Religion

By Christopher D. Roy
University of Iowa

Democratic Republic of the CongoKongo peoples

Nkisi (power figure)

Wood, feathers, glass, metal, animal teeth, shell, cloth

H. 29.2 cm (11.5")

The University of Iowa Museum of Art, The Stanley Collection, X1986.508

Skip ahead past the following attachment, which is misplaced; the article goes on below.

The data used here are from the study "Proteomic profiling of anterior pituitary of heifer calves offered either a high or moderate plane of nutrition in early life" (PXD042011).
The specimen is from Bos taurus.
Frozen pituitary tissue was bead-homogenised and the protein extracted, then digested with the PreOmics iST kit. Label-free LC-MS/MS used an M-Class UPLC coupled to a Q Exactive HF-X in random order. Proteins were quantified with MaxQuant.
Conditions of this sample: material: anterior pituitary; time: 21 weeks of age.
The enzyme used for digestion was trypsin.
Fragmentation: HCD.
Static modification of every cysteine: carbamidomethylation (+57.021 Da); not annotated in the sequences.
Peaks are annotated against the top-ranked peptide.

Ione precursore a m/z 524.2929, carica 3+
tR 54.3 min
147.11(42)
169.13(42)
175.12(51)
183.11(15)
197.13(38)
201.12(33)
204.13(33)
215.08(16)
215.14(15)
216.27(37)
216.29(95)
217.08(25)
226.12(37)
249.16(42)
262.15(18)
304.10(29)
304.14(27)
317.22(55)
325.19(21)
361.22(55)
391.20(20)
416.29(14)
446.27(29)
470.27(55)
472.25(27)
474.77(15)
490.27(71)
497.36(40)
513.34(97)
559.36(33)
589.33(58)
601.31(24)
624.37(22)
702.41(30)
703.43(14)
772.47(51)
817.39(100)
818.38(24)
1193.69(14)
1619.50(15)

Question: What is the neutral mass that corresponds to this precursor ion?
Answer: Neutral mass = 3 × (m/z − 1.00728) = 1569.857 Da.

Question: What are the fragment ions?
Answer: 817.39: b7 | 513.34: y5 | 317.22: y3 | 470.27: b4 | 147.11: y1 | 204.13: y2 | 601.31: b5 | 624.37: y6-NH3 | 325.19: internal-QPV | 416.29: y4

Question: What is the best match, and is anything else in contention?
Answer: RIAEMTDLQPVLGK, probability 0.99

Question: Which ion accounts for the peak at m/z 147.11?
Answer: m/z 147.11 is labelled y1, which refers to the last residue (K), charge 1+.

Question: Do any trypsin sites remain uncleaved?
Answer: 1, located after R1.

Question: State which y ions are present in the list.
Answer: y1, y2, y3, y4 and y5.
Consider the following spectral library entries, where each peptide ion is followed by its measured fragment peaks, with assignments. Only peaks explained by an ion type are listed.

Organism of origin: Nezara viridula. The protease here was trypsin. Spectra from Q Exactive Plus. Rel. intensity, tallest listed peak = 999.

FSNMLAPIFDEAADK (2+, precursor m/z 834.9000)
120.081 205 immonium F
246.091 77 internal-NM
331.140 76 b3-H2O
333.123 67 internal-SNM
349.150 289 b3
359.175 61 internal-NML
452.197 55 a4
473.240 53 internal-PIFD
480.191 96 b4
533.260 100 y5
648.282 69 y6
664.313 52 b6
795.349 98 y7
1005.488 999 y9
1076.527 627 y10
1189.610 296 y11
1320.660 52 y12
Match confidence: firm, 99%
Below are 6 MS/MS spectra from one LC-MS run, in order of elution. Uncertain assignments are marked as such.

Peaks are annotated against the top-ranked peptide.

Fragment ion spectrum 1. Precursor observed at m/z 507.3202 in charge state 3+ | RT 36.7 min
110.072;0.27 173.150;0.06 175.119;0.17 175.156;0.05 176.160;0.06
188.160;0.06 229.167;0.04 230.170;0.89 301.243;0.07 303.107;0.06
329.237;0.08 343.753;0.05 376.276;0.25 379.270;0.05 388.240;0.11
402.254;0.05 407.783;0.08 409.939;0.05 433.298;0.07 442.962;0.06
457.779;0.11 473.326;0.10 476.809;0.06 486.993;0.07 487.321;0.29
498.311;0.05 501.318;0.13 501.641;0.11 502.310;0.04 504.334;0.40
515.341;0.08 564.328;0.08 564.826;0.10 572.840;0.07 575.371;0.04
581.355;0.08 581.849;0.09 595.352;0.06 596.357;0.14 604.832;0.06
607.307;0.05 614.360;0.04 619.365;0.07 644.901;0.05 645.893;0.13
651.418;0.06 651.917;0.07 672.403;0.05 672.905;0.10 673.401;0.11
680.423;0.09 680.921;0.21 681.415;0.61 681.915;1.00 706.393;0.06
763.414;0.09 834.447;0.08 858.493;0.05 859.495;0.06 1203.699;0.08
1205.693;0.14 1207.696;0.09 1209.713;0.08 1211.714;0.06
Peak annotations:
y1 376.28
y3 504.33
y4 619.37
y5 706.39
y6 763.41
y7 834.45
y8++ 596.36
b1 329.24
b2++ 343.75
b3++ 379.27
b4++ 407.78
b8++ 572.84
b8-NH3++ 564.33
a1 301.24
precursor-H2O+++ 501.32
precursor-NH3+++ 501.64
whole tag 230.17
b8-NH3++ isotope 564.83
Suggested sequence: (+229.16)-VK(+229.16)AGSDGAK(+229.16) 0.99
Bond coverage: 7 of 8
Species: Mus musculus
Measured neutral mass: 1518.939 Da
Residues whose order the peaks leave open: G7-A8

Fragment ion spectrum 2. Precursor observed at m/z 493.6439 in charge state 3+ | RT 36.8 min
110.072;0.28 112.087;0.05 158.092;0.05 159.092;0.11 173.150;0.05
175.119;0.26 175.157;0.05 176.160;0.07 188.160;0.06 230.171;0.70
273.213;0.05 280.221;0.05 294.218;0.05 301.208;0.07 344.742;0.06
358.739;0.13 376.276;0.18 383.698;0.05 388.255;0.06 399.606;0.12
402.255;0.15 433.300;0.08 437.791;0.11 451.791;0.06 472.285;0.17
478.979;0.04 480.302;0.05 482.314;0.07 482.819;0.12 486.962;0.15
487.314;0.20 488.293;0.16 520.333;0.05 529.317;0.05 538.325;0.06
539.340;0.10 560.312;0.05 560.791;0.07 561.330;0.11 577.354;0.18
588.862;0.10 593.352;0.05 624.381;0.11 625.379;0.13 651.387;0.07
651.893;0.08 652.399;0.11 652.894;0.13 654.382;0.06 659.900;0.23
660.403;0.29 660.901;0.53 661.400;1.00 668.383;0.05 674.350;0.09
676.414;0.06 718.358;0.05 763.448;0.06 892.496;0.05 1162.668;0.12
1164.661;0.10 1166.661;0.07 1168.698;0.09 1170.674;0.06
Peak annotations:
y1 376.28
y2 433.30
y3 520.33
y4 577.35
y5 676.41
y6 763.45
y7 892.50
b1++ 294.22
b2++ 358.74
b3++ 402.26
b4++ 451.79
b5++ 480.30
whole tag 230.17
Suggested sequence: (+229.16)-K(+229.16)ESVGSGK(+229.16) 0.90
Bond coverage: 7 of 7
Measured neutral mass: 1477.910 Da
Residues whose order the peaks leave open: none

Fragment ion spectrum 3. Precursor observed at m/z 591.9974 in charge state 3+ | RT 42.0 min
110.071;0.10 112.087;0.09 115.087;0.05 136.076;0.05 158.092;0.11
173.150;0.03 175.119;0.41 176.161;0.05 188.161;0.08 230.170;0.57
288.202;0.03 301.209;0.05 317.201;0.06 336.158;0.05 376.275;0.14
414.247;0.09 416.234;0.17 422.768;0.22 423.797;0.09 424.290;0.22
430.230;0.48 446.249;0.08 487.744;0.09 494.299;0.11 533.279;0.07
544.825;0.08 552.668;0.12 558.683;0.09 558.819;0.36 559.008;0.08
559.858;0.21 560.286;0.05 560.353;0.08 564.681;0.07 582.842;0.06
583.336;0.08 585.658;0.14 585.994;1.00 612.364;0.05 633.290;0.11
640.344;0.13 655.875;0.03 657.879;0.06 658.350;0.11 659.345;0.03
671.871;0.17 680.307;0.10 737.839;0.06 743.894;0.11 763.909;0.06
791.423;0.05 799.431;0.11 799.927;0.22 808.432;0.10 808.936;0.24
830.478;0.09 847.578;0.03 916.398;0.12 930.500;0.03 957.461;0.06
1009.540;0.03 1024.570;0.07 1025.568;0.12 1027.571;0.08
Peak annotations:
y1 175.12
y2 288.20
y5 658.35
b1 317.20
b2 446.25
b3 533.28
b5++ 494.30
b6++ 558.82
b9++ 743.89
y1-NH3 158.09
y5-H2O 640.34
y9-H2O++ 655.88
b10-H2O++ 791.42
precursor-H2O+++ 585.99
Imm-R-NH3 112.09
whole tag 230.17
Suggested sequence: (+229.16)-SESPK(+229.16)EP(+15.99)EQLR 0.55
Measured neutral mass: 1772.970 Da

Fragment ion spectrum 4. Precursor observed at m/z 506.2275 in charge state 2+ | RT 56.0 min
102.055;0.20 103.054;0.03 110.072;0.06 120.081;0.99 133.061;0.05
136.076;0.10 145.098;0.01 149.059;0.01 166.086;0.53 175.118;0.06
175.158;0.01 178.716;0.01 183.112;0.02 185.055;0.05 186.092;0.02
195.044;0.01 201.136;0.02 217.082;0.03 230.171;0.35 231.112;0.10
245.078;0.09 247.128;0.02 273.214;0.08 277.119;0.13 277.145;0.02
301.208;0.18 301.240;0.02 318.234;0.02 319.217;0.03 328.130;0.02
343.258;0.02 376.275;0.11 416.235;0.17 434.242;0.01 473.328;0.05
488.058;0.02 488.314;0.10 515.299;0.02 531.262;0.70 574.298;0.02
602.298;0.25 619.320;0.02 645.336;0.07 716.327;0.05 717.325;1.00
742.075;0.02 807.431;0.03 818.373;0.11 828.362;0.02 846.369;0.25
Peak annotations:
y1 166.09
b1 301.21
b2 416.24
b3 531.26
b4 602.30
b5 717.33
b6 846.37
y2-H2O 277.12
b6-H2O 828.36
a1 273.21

Given the existence of spirits that can influence their lives, the problem arises of how to contact these invisible beings, how to communicate with them and control their power.  In many cases the answer is art, for through art the invisible is made visible, and the spirits of the wilderness can be brought into the community where food and drink can be offered, songs of praise can be sung and the performance of masks can give identity and personality to the otherwise abstract, intangible spirits of nature.  People seek to control the power these spirits hold over their lives.  The means used to control this supernatural power is magic.  Power can be expressed through art, and art is an effective tool of magic. This power figure, called nkisi from the Kongo people in Democratic Republic of the Congo embodies spiritual force that has been placed in a container on the abdomen.  Metaphors or symbols of power include the leopard's fang necklace and the feathered crown.